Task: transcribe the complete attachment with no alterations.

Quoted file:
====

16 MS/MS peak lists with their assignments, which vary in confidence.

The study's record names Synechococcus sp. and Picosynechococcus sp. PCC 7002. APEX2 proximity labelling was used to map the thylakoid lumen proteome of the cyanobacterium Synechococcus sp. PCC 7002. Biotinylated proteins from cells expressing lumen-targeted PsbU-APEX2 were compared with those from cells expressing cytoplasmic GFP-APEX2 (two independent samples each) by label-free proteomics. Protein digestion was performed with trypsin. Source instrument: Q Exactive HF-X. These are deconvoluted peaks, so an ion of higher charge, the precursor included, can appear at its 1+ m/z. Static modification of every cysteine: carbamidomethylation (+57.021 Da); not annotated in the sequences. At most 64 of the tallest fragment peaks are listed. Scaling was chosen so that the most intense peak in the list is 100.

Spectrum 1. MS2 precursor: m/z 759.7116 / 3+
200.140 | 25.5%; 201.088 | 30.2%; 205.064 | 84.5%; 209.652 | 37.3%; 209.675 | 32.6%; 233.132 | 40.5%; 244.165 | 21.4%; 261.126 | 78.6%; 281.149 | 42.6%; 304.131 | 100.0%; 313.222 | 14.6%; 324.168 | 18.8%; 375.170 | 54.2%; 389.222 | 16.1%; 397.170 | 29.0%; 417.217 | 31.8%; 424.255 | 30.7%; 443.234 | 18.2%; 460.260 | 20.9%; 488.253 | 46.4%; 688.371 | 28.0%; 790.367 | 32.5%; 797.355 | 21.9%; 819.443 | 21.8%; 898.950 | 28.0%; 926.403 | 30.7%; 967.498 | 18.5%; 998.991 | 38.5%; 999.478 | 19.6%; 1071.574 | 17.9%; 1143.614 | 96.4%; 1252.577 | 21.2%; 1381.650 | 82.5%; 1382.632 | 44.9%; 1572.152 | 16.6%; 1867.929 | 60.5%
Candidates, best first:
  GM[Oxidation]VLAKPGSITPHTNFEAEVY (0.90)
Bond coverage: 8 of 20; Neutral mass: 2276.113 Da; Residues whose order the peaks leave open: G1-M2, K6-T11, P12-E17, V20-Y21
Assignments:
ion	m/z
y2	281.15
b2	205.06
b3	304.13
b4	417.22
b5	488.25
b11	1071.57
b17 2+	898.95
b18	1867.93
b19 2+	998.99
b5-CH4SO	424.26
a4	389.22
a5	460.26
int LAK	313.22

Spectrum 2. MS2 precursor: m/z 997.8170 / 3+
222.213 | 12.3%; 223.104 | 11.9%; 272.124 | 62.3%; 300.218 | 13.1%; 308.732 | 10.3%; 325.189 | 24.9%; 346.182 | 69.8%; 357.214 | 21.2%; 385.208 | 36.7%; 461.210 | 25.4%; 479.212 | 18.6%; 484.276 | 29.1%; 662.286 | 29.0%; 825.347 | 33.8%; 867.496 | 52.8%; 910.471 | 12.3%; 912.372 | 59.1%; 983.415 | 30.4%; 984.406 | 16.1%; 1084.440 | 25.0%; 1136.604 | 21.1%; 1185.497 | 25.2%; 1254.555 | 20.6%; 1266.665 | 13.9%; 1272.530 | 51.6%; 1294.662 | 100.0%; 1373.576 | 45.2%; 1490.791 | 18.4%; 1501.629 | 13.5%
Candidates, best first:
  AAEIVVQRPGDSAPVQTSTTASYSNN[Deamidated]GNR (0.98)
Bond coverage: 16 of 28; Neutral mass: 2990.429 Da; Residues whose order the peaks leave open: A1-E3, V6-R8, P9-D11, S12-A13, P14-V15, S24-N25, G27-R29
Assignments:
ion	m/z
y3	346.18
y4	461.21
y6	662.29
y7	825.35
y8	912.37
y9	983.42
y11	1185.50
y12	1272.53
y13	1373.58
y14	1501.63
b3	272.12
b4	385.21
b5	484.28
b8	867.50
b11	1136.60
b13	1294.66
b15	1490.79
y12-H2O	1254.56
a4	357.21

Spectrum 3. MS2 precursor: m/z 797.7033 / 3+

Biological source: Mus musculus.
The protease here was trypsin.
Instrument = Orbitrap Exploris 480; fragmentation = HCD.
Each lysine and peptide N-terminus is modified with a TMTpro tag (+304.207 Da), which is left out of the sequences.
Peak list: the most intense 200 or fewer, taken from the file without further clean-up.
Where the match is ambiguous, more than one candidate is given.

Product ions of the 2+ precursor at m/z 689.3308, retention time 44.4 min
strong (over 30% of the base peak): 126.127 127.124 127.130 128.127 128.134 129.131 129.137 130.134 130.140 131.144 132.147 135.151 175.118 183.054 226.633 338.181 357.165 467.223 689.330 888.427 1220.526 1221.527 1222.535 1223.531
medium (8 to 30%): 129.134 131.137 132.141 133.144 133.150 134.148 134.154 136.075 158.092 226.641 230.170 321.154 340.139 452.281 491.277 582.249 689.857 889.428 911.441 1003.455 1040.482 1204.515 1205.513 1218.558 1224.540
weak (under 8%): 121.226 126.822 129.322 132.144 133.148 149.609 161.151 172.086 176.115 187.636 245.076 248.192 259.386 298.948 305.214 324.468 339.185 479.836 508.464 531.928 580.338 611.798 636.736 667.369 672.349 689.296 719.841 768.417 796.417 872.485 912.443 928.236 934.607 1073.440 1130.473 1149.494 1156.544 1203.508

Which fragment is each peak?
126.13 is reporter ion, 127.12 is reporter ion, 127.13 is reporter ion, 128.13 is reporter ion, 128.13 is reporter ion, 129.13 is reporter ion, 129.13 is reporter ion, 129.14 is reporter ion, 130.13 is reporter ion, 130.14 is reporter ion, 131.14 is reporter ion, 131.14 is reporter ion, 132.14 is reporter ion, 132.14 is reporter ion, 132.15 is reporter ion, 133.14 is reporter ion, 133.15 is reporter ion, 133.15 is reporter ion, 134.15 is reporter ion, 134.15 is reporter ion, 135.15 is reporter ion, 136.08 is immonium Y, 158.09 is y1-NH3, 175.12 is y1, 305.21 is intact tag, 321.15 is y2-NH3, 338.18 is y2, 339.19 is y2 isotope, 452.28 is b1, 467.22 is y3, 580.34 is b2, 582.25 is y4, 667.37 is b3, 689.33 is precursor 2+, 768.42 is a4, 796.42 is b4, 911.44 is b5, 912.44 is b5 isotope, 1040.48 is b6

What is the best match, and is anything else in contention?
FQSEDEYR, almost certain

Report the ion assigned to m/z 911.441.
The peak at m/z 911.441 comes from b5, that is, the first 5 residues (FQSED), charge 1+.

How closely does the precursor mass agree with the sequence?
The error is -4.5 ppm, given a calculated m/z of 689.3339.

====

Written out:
16 MS/MS peak lists with their assignments, which vary in confidence.

The study's record names Synechococcus sp. and Picosynechococcus sp. PCC 7002. APEX2 proximity labelling was used to map the thylakoid lumen proteome of the cyanobacterium Synechococcus sp. PCC 7002. Biotinylated proteins from cells expressing lumen-targeted PsbU-APEX2 were compared with those from cells expressing cytoplasmic GFP-APEX2 (two independent samples each) by label-free proteomics. Protein digestion was performed with trypsin. Source instrument: Q Exactive HF-X. These are deconvoluted peaks, so an ion of higher charge, the precursor included, can appear at its 1+ m/z. Static modification of every cysteine: carbamidomethylation (+57.021 Da); not annotated in the sequences. At most 64 of the tallest fragment peaks are listed. Scaling was chosen so that the most intense peak in the list is 100.

Spectrum 1. MS2 precursor: m/z 759.7116 / 3+
200.140 | 25.5%; 201.088 | 30.2%; 205.064 | 84.5%; 209.652 | 37.3%; 209.675 | 32.6%; 233.132 | 40.5%; 244.165 | 21.4%; 261.126 | 78.6%; 281.149 | 42.6%; 304.131 | 100.0%; 313.222 | 14.6%; 324.168 | 18.8%; 375.170 | 54.2%; 389.222 | 16.1%; 397.170 | 29.0%; 417.217 | 31.8%; 424.255 | 30.7%; 443.234 | 18.2%; 460.260 | 20.9%; 488.253 | 46.4%; 688.371 | 28.0%; 790.367 | 32.5%; 797.355 | 21.9%; 819.443 | 21.8%; 898.950 | 28.0%; 926.403 | 30.7%; 967.498 | 18.5%; 998.991 | 38.5%; 999.478 | 19.6%; 1071.574 | 17.9%; 1143.614 | 96.4%; 1252.577 | 21.2%; 1381.650 | 82.5%; 1382.632 | 44.9%; 1572.152 | 16.6%; 1867.929 | 60.5%
Candidates, best first:
  GM[Oxidation]VLAKPGSITPHTNFEAEVY (0.90)
Bond coverage: 8 of 20; Neutral mass: 2276.113 Da; Residues whose order the peaks leave open: G1-M2, K6-T11, P12-E17, V20-Y21
Assignments:
ion	m/z
y2	281.15
b2	205.06
b3	304.13
b4	417.22
b5	488.25
b11	1071.57
b17 2+	898.95
b18	1867.93
b19 2+	998.99
b5-CH4SO	424.26
a4	389.22
a5	460.26
int LAK	313.22

Spectrum 2. MS2 precursor: m/z 997.8170 / 3+
222.213 | 12.3%; 223.104 | 11.9%; 272.124 | 62.3%; 300.218 | 13.1%; 308.732 | 10.3%; 325.189 | 24.9%; 346.182 | 69.8%; 357.214 | 21.2%; 385.208 | 36.7%; 461.210 | 25.4%; 479.212 | 18.6%; 484.276 | 29.1%; 662.286 | 29.0%; 825.347 | 33.8%; 867.496 | 52.8%; 910.471 | 12.3%; 912.372 | 59.1%; 983.415 | 30.4%; 984.406 | 16.1%; 1084.440 | 25.0%; 1136.604 | 21.1%; 1185.497 | 25.2%; 1254.555 | 20.6%; 1266.665 | 13.9%; 1272.530 | 51.6%; 1294.662 | 100.0%; 1373.576 | 45.2%; 1490.791 | 18.4%; 1501.629 | 13.5%
Candidates, best first:
  AAEIVVQRPGDSAPVQTSTTASYSNN[Deamidated]GNR (0.98)
Bond coverage: 16 of 28; Neutral mass: 2990.429 Da; Residues whose order the peaks leave open: A1-E3, V6-R8, P9-D11, S12-A13, P14-V15, S24-N25, G27-R29
Assignments:
ion	m/z
y3	346.18
y4	461.21
y6	662.29
y7	825.35
y8	912.37
y9	983.42
y11	1185.50
y12	1272.53
y13	1373.58
y14	1501.63
b3	272.12
b4	385.21
b5	484.28
b8	867.50
b11	1136.60
b13	1294.66
b15	1490.79
y12-H2O	1254.56
a4	357.21

Spectrum 3. MS2 precursor: m/z 797.7033 / 3+

Biological source: Mus musculus.
The protease here was trypsin.
Instrument = Orbitrap Exploris 480; fragmentation = HCD.
Each lysine and peptide N-terminus is modified with a TMTpro tag (+304.207 Da), which is left out of the sequences.
Peak list: the most intense 200 or fewer, taken from the file without further clean-up.
Where the match is ambiguous, more than one candidate is given.

Product ions of the 2+ precursor at m/z 689.3308, retention time 44.4 min
strong (over 30% of the base peak): 126.127 127.124 127.130 128.127 128.134 129.131 129.137 130.134 130.140 131.144 132.147 135.151 175.118 183.054 226.633 338.181 357.165 467.223 689.330 888.427 1220.526 1221.527 1222.535 1223.531
medium (8 to 30%): 129.134 131.137 132.141 133.144 133.150 134.148 134.154 136.075 158.092 226.641 230.170 321.154 340.139 452.281 491.277 582.249 689.857 889.428 911.441 1003.455 1040.482 1204.515 1205.513 1218.558 1224.540
weak (under 8%): 121.226 126.822 129.322 132.144 133.148 149.609 161.151 172.086 176.115 187.636 245.076 248.192 259.386 298.948 305.214 324.468 339.185 479.836 508.464 531.928 580.338 611.798 636.736 667.369 672.349 689.296 719.841 768.417 796.417 872.485 912.443 928.236 934.607 1073.440 1130.473 1149.494 1156.544 1203.508

Which fragment is each peak?
126.13 is reporter ion, 127.12 is reporter ion, 127.13 is reporter ion, 128.13 is reporter ion, 128.13 is reporter ion, 129.13 is reporter ion, 129.13 is reporter ion, 129.14 is reporter ion, 130.13 is reporter ion, 130.14 is reporter ion, 131.14 is reporter ion, 131.14 is reporter ion, 132.14 is reporter ion, 132.14 is reporter ion, 132.15 is reporter ion, 133.14 is reporter ion, 133.15 is reporter ion, 133.15 is reporter ion, 134.15 is reporter ion, 134.15 is reporter ion, 135.15 is reporter ion, 136.08 is immonium Y, 158.09 is y1-NH3, 175.12 is y1, 305.21 is intact tag, 321.15 is y2-NH3, 338.18 is y2, 339.19 is y2 isotope, 452.28 is b1, 467.22 is y3, 580.34 is b2, 582.25 is y4, 667.37 is b3, 689.33 is precursor 2+, 768.42 is a4, 796.42 is b4, 911.44 is b5, 912.44 is b5 isotope, 1040.48 is b6

What is the best match, and is anything else in contention?
FQSEDEYR, almost certain

Report the ion assigned to m/z 911.441.
The peak at m/z 911.441 comes from b5, that is, the first 5 residues (FQSED), charge 1+.

How closely does the precursor mass agree with the sequence?
The error is -4.5 ppm, given a calculated m/z of 689.3339.